He achieved his previous level of acclaim by making giant strides in rebuilding the relationship between players and supporters, navigating longstanding historic hurdles to progress further than most of his predecessors. But the issue of finding the right balance in midfield remains arguably the biggest conundrum Southgate is yet to solve.
It is, of course, not Southgate's fault he does not have a Luka Modric, Jorginho or Frenkie de Jong to call on, but England need to find a way to overcome the absence of a deep-lying playmaker able to knit the team together. They were passed into submission by Modric in 2018's semifinal against Croatia, saw the tide turn firmly against them as Jorginho and Marco Verratti took control for Italy in last summer Euro 2020 final and here, with almost endless possession at their disposal, they were unable to break down a well-organised but limited Hungary side. It is the reason he opted for a safety-first central-midfield axis of Declan Rice and Kalvin Phillips at the Euros and is perhaps the crux of the accusation he is too conservative.
It was the root cause of the frustration that steadily multiplied in the stands as England laboured and fell further behind. Roland Sallai opened the scoring as England failed to deal with a 16th-minute free-kick. The 25-year-old doubled the scoring with 20 minutes left, becoming the first Hungary player to score twice in an away game against England since both Ferenc Puskas (two) and Nandor Hidegkuti (three) did so in a 6-3 win at Wembley in 1953.
That was Hungary's last -- and only other -- victory on English soil, achieved by a team known as the "Mighty Magyars," then considered the finest in world football. The 2022 version are not nearly as talented but England did their best to make them look that way, capitulating with more calamitous defending as Zsolt Nagy and substitute Daniel Gazdag struck to inflict humiliation on the hosts and leave them staring at relegation from League A, Group 3.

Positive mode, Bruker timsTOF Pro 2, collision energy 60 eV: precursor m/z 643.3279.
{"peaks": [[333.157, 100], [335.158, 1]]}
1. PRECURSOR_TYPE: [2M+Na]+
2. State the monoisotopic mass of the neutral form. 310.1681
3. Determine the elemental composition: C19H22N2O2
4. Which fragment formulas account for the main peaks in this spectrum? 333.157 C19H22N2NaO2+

Southgate introduced Raheem Sterling at halftime -- his go-to guy with Harry Kane already on the pitch -- switched systems from 4-3-3 to a back three and even threw on Phil Foden for his appearance this month following a case of COVID-19 -- but England barely mustered anything, bar a late Kane header which hit the crossbar.
John Stones was sent off for a second bookable offence eight minutes from the end, an inexplicable decision by French referee Clement Louis Jean Turpin given Gazdag appeared to simply run into him off the ball. But it is Southgate's decision-making that faces renewed scrutiny now.
Southgate's trusted assistant, Steve Holland, waited on the touchline at full-time seemingly to help absorb some of the hostile atmosphere as Southgate's pace quickened a touch with the safety of the tunnel in sight. The pair have masterminded huge progress for England in recent years. This was a painful reminder of what an unrelenting mission that is.